I am sure by now you have read about the recent large systems failure (see https://bit.ly/3DtSSDt—Ed.), and I wondered if you would share your thoughts on how such a large company-famous for having so many smart people at its disposal-can fail so miserably at infrastructure. I am probably lobbing a softball question, but how is it possible these large and pervasive failures happen?
Making Popcorn While Waiting for Your Reply
Some people would say it is unfair to pick on any company after such a spectacular failure, and that it is not nice to kick people—or companies—when they are down. KV, of course, is not one of those people.
Like the rest of the world, I watched in amusement as one of the wealthiest companies on earth seemingly shot itself in the foot with a configuration error. Some watched in horror, and yes, KV watched in amusement. It goes without saying I know only what I have read in the news and on various "feeds," but some of the failure seems fairly well externally documented.
The lessons here are broader than just a simple "Don't do that," and there are numerous examples of companies doing similar things to themselves before this most recent incident. The real root cause that made this all so catastrophic is not just the pushing of a bad configuration; the actual cause is something that concerns nearly all modern computing infrastructure, and it has to do with cake.
Modern computing is no longer done on just one or even one small set of computers but is carried out on thousands of machines spread across the globe. The way this infrastructure has been built up, both logically and physically, often resembles a layer cake, but one where the icing is not so so sweet. In fact, in the best case, not only is the icing bitter, but often the icing between the layers becomes rancid. Furthermore, each layer has been baked by a different chef and then slapped on top of whatever rancid icing is currently at the top of the cake. Oh, and the chefs do not communicate because that would violate cake layering or something.
The pièce de résistance in this most recent catastrophe was the notably rookie-level error of seeming to hook everything to the same network such that a single failure brought down not only the externally visible site, but also its internal tools, and even locked personnel out of their conference rooms and datacenters. Supposedly, the only way to start resetting the systems required using an angle grinder to get access to equipment in a locked rack.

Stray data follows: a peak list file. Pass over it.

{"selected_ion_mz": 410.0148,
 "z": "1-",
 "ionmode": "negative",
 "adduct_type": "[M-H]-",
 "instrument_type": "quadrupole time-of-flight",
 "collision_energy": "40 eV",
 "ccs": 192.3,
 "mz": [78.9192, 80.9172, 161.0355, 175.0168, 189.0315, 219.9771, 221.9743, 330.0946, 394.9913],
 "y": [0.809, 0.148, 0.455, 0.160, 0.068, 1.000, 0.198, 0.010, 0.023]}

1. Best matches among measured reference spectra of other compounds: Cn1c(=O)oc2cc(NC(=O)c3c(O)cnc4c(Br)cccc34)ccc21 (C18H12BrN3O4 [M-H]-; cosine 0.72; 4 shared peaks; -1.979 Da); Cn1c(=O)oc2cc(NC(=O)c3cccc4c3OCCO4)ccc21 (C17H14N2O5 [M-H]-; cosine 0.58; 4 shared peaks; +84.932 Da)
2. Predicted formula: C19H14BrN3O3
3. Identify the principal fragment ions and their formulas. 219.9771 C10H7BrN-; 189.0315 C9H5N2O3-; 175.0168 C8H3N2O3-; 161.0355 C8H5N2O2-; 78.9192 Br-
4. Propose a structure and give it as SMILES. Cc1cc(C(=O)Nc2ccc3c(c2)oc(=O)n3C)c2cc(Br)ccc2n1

Two intertwined issues made the failure far worse than it had to be. The first is the untracked coupling of systems without sufficient forethought to what happens when one of the icing layers is rancid. The other is putting all the layers on one cake.
Putting all the layers on one cake is simply foolish, and honestly, probably the more shocking revelation. KV cannot think of anyone who would knowingly put the control network for any sort of physical infrastructure on the same network as the one that serves pictures of cats. All distributed systems must be constructed while bearing in mind the concept of separation of concerns, which may result in making several cakes instead of one.
The other failure—not tracking how the cake is layered—is, alas, all too common. Modern systems seem to be less designed and more like an accretion of systems and functionality over time. Given how often people in technology change jobs, the ability to retain clear, institutional knowledge of how the cake was made is a nontrivial exercise. Documentation, like code, rots if it is not maintained, and this is the biggest risk in building up a large system. Quarterly system reviews that bring together people from multiple disciplines within a company—including DevOps, NetOps, BizOps, SecOps, FooOps—or whatever the name group vogue du jour—are probably one of the best ways to ensure the icing has not gone off and the chefs all know where their layers are supposed to go.
These types of failures are always failures of communication: first at the human layer and then, eventually, at the technological layer.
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